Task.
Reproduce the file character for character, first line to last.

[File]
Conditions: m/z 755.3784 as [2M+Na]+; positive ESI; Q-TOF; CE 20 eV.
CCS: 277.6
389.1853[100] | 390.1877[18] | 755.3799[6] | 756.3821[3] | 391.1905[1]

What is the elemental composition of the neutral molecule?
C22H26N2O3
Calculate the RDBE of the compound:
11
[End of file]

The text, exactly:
Conditions: m/z 755.3784 as [2M+Na]+; positive ESI; Q-TOF; CE 20 eV.
CCS: 277.6
389.1853[100] | 390.1877[18] | 755.3799[6] | 756.3821[3] | 391.1905[1]

What is the elemental composition of the neutral molecule?
C22H26N2O3
Calculate the RDBE of the compound:
11